This 2-Ingredient Rosewater Toner Recipe Gives Your Flower Bouquet New Life

Photo: Ten Speed Press
Photo: Ten Speed Press

Roses are to Valentine's Day what avocados are to smoothies—a key component. But if you want your bouquet to last a little longer than a week, Homestead Design Collective's Stefani Bittner and Alethea Harampolis have a genius way to give wilting petals new life: using them to make a skin-soothing rosewater facial cleanser.

With just the remains of your bouquet and some H2O, you can create an anti-inflammatory toner that not only acts as a cooling astringent, but also provides a lovely, calming scent.

The inspiration for this recipe was born from what you could call a family love. "We both grew up in our moms' gardens and have been lifelong gardeners," Harampolis says of the duo's flower-crafting ways (many of which are shared in their new book, Harvest).

Consider this the gift that keeps on giving.

Ready to nourish your skin? Scroll down to see how to DIY your own rosewater facial toner.

rose petals
Photo: Stocksy/Darren Muir

Rosewater Facial Toner

15 to 30 roses
3 cups distilled water
About 12 ice cubes

1. Dip the roses in cold tap water to clean them, and remove the petals. Place a medium heatproof bowl upside down in the bottom of a large pot.

2. Scatter the rose petals around the inverted bowl. Pour the distilled water over the petals, then place a second heatproof bowl on top of the first, right side up. Cover the pot with the lid placed upside down so that the handle of the lid is inside the pot.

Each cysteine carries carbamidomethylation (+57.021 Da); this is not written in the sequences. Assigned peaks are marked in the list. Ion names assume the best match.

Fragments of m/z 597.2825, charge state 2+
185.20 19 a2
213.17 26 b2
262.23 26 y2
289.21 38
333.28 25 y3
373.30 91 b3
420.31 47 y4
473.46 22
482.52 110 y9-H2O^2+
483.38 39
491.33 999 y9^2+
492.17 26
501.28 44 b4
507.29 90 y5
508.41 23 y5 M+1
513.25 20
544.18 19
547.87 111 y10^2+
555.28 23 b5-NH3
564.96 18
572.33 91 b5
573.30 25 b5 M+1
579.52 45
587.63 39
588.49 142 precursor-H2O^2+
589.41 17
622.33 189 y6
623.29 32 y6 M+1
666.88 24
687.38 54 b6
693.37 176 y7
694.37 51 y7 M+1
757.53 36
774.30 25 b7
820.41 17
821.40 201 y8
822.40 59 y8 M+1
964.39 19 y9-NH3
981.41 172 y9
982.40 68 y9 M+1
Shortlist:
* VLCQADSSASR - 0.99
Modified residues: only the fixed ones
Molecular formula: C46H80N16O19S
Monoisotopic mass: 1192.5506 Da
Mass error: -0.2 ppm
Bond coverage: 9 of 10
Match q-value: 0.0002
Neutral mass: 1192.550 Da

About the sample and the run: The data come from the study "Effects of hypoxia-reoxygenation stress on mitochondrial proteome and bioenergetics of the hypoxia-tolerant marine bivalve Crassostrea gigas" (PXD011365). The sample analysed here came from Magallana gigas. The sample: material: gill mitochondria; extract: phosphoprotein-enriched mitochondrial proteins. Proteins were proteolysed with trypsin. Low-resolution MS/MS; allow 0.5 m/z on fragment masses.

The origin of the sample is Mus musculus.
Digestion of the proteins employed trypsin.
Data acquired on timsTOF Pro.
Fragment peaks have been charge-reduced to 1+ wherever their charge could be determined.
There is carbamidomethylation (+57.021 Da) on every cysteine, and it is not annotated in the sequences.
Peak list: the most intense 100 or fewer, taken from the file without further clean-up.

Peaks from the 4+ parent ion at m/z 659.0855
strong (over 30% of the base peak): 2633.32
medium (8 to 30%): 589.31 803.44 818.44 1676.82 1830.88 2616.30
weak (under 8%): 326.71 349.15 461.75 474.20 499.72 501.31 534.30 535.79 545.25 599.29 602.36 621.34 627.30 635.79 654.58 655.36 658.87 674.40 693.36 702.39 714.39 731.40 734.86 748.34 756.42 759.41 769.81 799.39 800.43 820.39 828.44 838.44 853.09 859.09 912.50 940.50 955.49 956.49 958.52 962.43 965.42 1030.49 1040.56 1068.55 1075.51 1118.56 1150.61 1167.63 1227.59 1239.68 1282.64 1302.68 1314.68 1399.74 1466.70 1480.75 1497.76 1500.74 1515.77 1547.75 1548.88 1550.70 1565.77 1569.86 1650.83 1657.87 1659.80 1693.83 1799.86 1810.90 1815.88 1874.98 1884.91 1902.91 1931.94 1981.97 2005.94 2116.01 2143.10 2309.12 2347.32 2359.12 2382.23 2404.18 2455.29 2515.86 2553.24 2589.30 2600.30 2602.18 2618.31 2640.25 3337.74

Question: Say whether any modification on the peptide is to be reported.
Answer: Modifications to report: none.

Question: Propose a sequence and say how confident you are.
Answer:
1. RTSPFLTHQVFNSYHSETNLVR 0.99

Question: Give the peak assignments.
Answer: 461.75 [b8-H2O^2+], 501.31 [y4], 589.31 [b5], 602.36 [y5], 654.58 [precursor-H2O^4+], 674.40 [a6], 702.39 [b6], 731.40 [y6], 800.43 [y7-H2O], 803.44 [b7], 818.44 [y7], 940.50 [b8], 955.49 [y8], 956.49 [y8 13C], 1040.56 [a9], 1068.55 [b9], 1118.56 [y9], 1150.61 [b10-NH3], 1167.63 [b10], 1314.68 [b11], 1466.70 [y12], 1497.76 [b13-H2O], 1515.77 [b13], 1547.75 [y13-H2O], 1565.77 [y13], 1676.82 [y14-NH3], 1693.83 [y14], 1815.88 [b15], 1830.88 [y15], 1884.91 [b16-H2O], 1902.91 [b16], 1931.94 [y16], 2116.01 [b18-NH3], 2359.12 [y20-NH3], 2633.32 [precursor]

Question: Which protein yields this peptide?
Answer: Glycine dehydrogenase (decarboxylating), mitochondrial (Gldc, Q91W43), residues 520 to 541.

3. Bring the water to a gentle simmer on the stove. When you see condensation on the underside of the lid, place a few ice cubes directly on top of the lid or on a dish towel on top of the lid; this helps attract the rose essence–filled condensation to the center of the lid, so that it can drip into the bowl. Continue simmering the petals until all the water has been collected in the top bowl, which can take about 45 minutes. (Be careful not to boil longer than this. The delicate essence can overcook or you can scorch the pan if the water boils out.)

4. Remove the top bowl from the pot. Carefully pour the hot rosewater from the bowl through a funnel into a sealable bottle or small jar. Be careful not to spill any of the precious essence. Your rosewater is ready to use and will keep for up to three months.

5. Strain the remaining petals from the water and collect any water left in the pan. The simmered water is darker in color than the essence, but it still smells wonderfully rosy. Add it to your rosewater or keep it separate and use it to flavor drinks or baked goods.

If you're looking for some other ways to show yourself some self-love, try one of these three plant-based craft projects or turn your bath into a dreamy, self-revitalizing ritual.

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